mkdir /mnt/iso
mount -o loop -t iso9660 /tmp/mydvd.iso /mnt/iso

To unmount use
umount -d /mnt/iso

If you use this to backup your DVD collection, you can play them back using VLC Media Player. This lets you 'open a disc' and you can use the URL dvd:///mnt/iso to access it like it was in the DVD tray. Very cool! Its nice having the whole disk as one file, which you can mount when you like to access the individual files. No more messing around finding disks and having problems reading them when they get scratched.

You can play straight from the iso (without mounting it) with Xine.

xine -pfhq dvd:/path/to/iso

Xine can be installed with apt-get install xine-ui

SYSDATE manipulation

I quite often work with database rows that contain audit information which includes the last modified time. Oracle allows SYSDATE addition so that you can add or subtract a number of days (or fraction of days):
select SYSDATE-1 from dual;

would return the current time minus 24 hours. So, if you are in the process of debugging and looking at the database rows you could restrict the select statement to show only those modified by yourself in the last hour:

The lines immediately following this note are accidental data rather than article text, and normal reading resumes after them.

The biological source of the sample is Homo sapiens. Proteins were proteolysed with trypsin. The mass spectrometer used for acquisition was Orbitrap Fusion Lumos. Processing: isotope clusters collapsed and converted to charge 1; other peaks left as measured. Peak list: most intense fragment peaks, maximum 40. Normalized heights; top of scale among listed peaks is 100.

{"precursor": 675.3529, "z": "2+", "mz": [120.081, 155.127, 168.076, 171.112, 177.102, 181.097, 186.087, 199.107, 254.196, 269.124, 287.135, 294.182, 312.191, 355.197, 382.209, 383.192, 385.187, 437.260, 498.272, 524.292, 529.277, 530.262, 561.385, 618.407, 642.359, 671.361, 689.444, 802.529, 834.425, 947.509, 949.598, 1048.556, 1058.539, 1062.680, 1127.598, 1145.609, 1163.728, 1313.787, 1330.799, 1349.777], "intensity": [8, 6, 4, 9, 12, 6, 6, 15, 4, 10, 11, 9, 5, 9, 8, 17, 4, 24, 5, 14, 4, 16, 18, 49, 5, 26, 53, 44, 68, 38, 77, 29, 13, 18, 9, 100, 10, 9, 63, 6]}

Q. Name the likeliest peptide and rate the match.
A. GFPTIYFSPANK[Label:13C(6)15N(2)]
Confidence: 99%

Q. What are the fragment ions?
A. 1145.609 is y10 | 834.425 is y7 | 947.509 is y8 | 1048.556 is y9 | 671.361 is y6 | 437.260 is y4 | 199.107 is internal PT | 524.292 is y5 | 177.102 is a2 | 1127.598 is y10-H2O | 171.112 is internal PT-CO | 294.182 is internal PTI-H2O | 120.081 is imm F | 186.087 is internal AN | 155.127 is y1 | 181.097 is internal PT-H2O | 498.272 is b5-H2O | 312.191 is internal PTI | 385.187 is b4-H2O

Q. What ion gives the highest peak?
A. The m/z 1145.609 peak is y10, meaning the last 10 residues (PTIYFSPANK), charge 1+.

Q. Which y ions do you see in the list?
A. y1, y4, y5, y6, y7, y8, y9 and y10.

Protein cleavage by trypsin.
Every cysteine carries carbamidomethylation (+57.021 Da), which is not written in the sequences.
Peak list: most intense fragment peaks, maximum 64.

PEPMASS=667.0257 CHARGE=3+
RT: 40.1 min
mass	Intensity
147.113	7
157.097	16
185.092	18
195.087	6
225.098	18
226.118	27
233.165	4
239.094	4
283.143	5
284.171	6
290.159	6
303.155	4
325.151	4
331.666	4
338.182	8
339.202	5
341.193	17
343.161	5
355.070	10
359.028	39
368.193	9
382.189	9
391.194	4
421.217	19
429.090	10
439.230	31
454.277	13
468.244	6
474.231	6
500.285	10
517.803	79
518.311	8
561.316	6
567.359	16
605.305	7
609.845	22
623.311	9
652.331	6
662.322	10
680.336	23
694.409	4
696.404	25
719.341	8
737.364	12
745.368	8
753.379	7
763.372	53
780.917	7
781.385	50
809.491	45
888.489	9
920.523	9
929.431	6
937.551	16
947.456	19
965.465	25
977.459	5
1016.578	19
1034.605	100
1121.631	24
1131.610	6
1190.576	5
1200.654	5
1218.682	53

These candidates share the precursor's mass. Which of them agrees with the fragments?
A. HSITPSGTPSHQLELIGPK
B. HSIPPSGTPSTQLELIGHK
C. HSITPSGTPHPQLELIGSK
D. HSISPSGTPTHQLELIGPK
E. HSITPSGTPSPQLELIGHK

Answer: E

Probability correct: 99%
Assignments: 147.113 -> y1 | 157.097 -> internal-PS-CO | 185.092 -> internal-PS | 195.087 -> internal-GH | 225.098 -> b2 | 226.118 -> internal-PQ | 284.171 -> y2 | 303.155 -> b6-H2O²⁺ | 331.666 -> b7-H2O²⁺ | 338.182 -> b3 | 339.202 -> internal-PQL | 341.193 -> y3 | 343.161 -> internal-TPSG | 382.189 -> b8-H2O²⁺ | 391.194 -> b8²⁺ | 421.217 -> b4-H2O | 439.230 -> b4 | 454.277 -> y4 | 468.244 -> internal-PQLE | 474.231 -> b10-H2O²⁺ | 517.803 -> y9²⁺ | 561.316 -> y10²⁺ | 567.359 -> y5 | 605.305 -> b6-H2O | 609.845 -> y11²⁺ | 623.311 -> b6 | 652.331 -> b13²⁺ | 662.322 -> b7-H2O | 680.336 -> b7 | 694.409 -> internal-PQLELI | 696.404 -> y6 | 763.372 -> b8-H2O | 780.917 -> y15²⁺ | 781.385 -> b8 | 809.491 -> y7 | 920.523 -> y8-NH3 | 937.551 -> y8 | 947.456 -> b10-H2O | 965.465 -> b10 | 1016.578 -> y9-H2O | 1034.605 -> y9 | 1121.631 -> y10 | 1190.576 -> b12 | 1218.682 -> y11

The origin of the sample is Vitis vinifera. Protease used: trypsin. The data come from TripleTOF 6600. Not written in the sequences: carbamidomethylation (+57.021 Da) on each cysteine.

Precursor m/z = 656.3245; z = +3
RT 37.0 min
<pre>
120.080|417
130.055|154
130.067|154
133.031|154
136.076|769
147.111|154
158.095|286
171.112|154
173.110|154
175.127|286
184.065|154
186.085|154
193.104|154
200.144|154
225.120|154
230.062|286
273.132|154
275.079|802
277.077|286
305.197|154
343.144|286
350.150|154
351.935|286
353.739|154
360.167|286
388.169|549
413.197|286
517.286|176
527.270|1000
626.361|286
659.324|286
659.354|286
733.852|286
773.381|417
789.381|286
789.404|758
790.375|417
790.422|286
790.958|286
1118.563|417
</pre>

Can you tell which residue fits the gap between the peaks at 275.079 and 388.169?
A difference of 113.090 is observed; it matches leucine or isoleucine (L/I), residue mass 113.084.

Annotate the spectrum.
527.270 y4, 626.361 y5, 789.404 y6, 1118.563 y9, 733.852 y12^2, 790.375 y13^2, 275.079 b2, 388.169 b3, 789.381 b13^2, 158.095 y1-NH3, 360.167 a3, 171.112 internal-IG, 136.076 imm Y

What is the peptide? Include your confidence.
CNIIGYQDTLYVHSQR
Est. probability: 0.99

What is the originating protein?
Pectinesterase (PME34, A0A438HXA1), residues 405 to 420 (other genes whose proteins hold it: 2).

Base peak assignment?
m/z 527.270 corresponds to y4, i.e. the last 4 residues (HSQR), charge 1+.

select * from foo
last_modified_date > SYSDATE-(1/24)

or last half hour:
select * from foo
last_modified_date > SYSDATE-(1/48)

Copy and Paste

Copy and pasting code is a sure sign of a problem that you don't want to have. If you are a development team manager or team leader, then I suggest you set up PMD reports across your code and make use of the Copy/Paste Detector.

Adding these reports to your Maven 2 build is easy, but you can also run it from an ANT build or even through the WebStart client.

In an ideal environment, these reports would be generated and published as part of your continuous integration or nightly build process and would therefore be low maintenance and available at all times.

Keeping an eye on these sorts of reports can help you address issues before they become big problems, which is good for everyone involved. FindBugs is another tool you may want to make use of to keep the quality high.

Burning DVDs with K3B

K3B is a Linux CD/DVD burning application. I was recently using it to burn a DVD ISO image onto a DVD+RW disk, when I came across this error:

/dev/hdd: unable to proceed with recording: unable to unmount
Fatal error at startup: Device or resource busy
Unable to eject media.

This error hadn't occurred the first time I burnt the blank disk (K3B automatically formatted it for me). But this time it turns out that because the disk actually has some content, the DVD drive has been automatically mounted by the OS - and this is now causing problems for K3B. Presumably it can't issue the umount command when I run it because its not running as root.

To resolve this issue, as root, umount the volume:

umount /dev/hdd

Now try burning the disk again, and it should proceed.

K3B can be installed on Fedora Linux using:
yum install k3b
Fedora Core 5 (2.6.16-1.2111_FC5), K3B 0.12.15 (Using KDE 3.5.2-0.2.fc5 Red Hat)